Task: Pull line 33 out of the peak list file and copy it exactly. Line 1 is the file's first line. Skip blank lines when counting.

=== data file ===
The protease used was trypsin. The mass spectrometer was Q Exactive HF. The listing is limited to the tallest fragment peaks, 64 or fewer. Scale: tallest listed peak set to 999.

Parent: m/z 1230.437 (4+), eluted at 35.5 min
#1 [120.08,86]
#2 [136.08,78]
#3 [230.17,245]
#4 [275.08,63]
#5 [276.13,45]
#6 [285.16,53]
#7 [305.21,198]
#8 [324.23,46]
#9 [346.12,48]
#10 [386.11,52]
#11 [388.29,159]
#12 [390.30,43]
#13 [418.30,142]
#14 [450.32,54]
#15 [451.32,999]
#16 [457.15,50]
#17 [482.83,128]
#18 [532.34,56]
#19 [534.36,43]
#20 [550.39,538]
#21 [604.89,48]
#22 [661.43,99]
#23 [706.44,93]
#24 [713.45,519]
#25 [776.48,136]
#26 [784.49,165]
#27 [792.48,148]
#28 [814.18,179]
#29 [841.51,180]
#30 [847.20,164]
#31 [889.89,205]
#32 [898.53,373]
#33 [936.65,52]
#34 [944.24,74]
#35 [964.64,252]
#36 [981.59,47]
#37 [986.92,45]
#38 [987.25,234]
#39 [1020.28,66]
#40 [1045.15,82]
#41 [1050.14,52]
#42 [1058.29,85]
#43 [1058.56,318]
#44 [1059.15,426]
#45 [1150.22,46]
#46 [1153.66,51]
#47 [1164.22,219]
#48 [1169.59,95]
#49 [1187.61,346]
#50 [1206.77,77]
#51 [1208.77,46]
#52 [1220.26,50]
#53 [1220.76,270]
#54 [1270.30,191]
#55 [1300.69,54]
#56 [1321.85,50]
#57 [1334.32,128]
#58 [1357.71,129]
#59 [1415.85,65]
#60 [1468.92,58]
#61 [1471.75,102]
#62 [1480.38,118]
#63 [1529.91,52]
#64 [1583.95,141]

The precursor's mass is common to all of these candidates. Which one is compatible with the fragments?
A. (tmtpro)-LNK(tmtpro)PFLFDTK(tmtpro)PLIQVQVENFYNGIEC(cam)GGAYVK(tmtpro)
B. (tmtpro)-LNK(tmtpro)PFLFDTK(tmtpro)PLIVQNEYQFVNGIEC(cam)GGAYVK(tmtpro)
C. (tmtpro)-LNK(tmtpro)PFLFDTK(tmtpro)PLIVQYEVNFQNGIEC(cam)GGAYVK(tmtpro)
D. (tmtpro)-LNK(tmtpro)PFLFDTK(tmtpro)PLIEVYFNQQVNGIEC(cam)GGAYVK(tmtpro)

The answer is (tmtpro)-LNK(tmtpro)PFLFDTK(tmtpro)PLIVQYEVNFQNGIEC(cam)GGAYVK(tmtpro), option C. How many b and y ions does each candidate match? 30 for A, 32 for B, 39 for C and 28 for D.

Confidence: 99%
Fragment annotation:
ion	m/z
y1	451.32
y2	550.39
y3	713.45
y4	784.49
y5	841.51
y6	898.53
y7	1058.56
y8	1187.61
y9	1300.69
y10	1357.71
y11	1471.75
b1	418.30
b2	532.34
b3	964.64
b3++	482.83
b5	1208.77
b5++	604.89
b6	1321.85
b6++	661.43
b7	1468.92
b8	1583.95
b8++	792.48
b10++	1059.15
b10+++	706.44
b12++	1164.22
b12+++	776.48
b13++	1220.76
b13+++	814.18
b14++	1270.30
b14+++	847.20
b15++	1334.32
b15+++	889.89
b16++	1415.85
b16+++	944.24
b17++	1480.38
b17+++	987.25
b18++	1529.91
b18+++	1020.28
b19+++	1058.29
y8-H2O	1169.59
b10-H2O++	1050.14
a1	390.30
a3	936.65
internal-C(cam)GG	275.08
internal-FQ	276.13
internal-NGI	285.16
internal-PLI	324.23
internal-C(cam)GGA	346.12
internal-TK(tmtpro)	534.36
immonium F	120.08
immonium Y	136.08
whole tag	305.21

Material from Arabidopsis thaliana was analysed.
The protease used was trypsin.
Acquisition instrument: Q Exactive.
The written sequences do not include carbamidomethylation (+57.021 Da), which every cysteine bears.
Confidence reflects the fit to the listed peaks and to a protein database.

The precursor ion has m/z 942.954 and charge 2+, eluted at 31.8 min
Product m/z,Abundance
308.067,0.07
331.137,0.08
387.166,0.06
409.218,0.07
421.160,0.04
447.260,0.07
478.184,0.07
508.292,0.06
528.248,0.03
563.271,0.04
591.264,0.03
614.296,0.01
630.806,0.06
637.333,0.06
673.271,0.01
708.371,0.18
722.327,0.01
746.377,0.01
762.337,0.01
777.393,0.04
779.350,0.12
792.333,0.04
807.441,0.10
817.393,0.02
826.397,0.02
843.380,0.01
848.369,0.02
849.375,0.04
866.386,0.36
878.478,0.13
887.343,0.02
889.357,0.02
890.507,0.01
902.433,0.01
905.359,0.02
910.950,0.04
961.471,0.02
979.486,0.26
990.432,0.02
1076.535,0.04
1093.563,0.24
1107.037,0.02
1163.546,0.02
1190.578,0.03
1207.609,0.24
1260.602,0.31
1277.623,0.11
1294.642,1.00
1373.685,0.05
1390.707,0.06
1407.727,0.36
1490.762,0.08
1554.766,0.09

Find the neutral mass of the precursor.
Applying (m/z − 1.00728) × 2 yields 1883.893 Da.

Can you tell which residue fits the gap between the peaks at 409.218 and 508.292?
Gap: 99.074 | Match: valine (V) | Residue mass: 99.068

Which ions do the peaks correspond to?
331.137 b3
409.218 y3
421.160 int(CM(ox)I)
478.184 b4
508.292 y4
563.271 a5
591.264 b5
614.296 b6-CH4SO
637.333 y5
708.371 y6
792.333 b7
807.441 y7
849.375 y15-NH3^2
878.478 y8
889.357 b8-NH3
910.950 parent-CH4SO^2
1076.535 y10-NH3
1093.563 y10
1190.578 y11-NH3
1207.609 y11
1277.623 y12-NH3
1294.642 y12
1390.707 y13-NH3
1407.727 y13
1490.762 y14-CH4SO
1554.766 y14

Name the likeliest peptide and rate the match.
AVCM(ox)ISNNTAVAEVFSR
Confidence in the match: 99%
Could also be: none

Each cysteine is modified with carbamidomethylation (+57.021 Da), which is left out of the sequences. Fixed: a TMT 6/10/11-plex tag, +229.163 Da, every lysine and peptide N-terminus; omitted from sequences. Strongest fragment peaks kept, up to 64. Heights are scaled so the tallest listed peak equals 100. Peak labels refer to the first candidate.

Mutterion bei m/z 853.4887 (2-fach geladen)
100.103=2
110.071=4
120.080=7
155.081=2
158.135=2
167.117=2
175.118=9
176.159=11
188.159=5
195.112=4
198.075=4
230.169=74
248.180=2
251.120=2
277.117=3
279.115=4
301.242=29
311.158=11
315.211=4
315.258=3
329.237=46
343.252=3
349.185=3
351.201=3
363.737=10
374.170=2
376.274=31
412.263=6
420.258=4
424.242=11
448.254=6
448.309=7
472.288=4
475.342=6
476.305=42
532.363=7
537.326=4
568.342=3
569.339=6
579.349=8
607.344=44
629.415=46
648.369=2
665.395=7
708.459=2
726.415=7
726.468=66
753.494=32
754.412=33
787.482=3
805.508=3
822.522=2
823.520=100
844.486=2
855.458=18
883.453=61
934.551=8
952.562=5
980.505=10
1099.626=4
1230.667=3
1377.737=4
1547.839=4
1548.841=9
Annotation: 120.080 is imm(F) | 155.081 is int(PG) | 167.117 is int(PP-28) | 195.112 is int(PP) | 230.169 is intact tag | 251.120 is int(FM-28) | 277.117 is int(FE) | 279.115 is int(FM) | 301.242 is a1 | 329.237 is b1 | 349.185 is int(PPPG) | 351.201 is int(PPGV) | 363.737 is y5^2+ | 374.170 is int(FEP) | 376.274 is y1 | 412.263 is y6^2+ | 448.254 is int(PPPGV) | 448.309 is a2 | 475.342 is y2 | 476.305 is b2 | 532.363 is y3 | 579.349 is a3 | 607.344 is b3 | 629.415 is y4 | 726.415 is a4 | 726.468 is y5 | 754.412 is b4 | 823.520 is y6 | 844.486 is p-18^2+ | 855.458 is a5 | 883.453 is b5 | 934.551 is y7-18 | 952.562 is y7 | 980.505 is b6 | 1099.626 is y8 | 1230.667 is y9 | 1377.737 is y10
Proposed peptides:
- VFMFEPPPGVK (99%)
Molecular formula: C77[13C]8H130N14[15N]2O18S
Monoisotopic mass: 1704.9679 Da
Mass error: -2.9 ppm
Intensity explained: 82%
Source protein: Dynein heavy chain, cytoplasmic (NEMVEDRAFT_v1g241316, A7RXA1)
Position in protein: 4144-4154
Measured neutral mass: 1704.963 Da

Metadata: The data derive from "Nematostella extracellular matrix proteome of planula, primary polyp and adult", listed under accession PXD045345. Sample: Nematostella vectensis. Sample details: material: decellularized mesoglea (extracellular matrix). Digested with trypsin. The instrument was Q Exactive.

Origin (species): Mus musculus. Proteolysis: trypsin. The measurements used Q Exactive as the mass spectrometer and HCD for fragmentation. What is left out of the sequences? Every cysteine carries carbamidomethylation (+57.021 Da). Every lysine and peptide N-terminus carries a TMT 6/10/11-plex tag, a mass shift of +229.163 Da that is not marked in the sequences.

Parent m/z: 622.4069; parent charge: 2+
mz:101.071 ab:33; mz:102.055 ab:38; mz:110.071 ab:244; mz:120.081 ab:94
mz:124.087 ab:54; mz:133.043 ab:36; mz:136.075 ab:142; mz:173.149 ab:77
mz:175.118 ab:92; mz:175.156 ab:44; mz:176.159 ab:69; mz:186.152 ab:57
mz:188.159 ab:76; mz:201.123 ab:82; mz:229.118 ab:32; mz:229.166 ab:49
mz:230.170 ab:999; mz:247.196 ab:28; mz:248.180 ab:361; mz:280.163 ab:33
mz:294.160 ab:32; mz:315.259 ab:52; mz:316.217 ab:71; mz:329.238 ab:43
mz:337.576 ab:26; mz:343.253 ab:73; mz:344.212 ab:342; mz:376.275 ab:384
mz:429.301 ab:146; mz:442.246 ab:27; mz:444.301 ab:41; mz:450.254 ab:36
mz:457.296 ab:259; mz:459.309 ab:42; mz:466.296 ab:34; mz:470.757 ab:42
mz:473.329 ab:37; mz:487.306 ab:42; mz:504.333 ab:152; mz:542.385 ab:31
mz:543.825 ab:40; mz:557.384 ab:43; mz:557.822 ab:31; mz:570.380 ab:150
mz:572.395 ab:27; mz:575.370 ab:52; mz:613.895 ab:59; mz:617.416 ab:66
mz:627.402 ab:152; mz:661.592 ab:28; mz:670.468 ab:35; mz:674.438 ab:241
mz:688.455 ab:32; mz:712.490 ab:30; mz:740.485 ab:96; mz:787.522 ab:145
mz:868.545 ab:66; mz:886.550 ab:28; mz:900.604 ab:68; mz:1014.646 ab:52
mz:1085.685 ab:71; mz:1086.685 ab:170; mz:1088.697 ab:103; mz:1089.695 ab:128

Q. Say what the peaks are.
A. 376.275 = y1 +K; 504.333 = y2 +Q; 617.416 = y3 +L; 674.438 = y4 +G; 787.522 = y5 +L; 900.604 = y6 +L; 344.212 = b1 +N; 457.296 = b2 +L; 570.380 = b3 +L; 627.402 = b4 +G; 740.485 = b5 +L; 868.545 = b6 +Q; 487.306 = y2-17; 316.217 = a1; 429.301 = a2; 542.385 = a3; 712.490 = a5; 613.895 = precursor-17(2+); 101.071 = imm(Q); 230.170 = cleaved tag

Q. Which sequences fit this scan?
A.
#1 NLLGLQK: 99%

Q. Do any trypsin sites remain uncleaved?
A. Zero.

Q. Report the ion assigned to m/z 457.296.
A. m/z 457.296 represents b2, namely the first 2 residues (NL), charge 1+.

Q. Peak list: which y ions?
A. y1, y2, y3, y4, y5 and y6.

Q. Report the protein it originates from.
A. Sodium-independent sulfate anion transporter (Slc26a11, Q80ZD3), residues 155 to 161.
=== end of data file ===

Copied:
#31 [889.89,205]